Tuesday, March 31, 2020

ECONOMY | 14-01-2018 00:03

Economy in brief: decrees, bonds, Corporación América

This are the main stories from last week.


President Mauricio Macri this week signed an extensive decree package aimed at slashing bureaucracy and attracting investment. The package is designed to attract investment by improving importers’ access to local markets. It also authorises the ANSES welfare fund to invest in financial services, among other changes. The national government hopes the measures, designed to “simplify” and slash bureaucracy, will reduce productive costs by one percent of the country’s Gross Domestic Product (GDP) over two years, Production Minister Francisco Cabrera told reporters on Wednesday afternoon. Some of the proposed changes will be implemented from as early as Thursday.

Among them, the government will automate 314 import licences and create a so-called Secretariat for Production Simplification.

The decree package includes measures that will affect the operations of the Central Bank, eight ministries (Modernisation, Production, Labour, Finance, Transport, Culture, Agriculture and Mining), as well as two decentralised state entities (ANSES and the Administrative Agency of State Assets).In the area of transport, the government aims to “reduce logistical costs” by 20 percent and allow trucks to carry an additional 10 tonnes, to a maximum of 60 tonnes. The package includes a decree that will allow ministries to open up ports without the authorisation of president, while commercial operations for nine airports were also authorised. Controversially, the government weakened measures to punish businesses that infringe labour regulations by reducing the period of time a company or individual can be included on the Public Record of Employers with Labour Infractions (REPSAL) and removing firms or individuals who obstruct inspection processes.


The government sold US$9 billion in a popular bond issuance on Thursday, a figure that covers close to third of the year’s financing requirements. The three-part sale was made up of fiveyear, 10-year and 30-year dollar bonds. Argentina received orders for US$21.4 billion, the government said, illustrating high demand.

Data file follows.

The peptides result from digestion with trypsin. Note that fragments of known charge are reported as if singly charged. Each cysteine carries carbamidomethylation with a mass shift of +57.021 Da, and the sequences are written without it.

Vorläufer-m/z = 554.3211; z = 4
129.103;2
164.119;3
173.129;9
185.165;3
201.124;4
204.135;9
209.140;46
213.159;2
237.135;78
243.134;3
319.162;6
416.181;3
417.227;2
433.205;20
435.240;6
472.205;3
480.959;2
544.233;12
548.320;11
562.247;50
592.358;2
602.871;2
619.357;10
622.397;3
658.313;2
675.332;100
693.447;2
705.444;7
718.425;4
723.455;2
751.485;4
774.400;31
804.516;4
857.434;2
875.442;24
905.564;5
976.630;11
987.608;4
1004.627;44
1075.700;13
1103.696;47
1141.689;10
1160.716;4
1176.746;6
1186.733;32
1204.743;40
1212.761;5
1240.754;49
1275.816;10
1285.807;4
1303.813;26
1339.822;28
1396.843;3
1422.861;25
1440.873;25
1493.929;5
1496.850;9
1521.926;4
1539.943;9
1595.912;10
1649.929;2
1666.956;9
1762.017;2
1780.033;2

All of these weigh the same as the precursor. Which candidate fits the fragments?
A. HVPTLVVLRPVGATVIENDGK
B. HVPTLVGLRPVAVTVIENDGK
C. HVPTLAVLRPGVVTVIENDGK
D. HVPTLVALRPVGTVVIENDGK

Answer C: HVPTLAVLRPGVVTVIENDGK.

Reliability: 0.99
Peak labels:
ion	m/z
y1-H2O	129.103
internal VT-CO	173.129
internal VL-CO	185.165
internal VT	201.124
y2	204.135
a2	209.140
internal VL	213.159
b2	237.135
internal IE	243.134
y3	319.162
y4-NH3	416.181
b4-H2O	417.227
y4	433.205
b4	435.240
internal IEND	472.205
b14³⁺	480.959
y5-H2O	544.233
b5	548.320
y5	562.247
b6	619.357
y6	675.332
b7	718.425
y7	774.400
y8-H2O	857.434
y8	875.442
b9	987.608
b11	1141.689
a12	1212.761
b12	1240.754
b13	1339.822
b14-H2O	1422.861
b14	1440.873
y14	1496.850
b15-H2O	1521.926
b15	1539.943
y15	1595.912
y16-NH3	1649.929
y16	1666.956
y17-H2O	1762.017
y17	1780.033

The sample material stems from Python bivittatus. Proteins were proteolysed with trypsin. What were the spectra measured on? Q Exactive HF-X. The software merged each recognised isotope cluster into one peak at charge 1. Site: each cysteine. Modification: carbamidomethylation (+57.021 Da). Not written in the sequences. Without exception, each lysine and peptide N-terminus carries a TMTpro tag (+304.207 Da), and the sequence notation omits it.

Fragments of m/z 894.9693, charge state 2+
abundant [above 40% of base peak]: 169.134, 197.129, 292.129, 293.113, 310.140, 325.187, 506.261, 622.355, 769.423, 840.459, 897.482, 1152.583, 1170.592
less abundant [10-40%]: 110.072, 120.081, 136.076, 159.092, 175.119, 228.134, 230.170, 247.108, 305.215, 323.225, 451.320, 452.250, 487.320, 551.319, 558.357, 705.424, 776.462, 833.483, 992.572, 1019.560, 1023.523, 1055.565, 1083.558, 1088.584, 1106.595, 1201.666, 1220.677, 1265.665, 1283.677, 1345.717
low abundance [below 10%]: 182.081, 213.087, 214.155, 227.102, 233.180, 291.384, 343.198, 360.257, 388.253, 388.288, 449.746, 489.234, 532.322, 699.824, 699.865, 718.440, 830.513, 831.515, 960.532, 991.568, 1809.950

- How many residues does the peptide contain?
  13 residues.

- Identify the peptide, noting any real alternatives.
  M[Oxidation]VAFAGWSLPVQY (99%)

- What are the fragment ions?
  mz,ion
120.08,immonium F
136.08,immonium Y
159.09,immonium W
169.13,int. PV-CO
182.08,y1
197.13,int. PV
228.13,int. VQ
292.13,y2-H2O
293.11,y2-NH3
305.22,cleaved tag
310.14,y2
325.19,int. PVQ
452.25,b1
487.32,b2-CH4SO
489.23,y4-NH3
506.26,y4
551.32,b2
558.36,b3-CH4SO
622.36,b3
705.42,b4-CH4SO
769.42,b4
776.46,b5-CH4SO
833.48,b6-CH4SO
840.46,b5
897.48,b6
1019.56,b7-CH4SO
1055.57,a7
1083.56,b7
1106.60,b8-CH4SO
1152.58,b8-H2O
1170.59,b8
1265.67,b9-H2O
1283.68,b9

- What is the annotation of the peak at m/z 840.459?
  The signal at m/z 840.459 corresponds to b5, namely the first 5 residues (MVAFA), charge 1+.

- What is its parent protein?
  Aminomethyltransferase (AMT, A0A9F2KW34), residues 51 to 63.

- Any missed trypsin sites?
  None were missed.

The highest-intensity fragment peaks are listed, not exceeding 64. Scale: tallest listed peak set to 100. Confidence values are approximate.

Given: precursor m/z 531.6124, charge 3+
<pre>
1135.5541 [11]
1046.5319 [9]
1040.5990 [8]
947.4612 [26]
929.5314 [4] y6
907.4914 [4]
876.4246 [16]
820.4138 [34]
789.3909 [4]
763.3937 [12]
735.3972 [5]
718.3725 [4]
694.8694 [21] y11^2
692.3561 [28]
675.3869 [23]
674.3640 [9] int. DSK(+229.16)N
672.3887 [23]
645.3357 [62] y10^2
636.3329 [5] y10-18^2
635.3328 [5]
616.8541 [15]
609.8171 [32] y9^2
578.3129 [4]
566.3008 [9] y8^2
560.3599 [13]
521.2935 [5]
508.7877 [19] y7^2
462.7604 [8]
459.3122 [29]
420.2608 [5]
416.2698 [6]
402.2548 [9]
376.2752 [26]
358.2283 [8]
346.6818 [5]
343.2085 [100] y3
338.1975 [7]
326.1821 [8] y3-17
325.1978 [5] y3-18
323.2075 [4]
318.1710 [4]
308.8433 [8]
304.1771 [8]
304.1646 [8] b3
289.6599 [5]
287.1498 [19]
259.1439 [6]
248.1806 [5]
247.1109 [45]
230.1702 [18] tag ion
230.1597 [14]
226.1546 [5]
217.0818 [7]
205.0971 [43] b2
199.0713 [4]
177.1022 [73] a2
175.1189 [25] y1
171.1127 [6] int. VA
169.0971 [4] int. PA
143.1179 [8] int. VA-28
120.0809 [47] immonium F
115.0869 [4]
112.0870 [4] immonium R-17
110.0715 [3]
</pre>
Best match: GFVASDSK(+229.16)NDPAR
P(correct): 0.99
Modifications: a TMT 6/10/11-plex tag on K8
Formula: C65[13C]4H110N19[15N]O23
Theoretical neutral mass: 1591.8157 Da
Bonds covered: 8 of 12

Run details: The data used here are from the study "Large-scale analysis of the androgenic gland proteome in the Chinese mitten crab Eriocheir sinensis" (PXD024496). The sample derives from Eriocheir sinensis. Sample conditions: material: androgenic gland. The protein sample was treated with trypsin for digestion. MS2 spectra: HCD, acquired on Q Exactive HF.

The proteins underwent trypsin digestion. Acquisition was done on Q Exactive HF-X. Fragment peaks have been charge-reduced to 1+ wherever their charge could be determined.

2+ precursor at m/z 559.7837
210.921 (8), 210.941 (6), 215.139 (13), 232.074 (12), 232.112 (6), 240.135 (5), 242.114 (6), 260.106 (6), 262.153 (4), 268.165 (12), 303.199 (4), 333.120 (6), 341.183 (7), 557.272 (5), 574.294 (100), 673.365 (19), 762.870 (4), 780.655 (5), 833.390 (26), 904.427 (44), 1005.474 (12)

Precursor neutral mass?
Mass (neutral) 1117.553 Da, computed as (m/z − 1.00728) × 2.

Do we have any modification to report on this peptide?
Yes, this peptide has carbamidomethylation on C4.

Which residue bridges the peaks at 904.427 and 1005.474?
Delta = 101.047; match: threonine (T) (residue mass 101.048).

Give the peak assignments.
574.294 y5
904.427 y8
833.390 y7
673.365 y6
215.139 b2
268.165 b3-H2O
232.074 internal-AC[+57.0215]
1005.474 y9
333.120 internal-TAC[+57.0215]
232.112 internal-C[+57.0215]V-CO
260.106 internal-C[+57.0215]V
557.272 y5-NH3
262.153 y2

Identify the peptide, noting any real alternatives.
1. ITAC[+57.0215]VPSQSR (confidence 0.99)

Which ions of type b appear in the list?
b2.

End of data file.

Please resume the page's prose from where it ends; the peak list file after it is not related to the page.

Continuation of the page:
Soy farmers are reportedly planning to take the risk of planting later than usual this season due to a continuing drought in Buenos Aires province, Reuters reported this week. According to the Buenos Aires Grain Exchange, an estimated 2.25 million hectares of land has yet to be sown, with rainfall anticipated to arrive next week.


Corporación América Airports SA is looking to sell as many as US$750 million of shares in an initial public offering toward the end of this month, in the first Argentine IPO listing of the year. In a revealing interview with Bloomberg, Eduardo Eurnekian said he would be slowly retiring from the airport business and passing the baton to his nephew, Martín Eurnekian. “I am doing this IPO, but that doesn’t mean I’m in charge - the one who manages the airports is my nephew. I will oversee this deal this month, and my career in airports will be complete,” Eduardo Eurnekian told Bloomberg, saying he intended to use the time freed up to explore prospective new business opportunities. 

Corporación América Airports SA, which according to Bloomberg owns concessions in 51 airports worldwide, will use at least part of the proceeds to expand both the Ezeiza and Jorge Newberg City airports and develop hotels onsite, Eurnekian said. The Argentine-Armenian entrepreneur, 85, has hired Bank of America, Oppenheimer, Goldman Sachs and Citigroup to sell stocks.


Local biotech firm Bioceres has applied to the US Securities and Exchange Commission for permission to operate on Wall Street, reports said this week, ahead of the company’s scheduled initial public offering later this year. Bioceres CEO Federico Trucco told Reuters that the planned capitalisation would seek to bring in US$100 million as part of a “growth plan” that would smooth operating finances, pay down debt and allow the firm to “make a minor acquisition.” 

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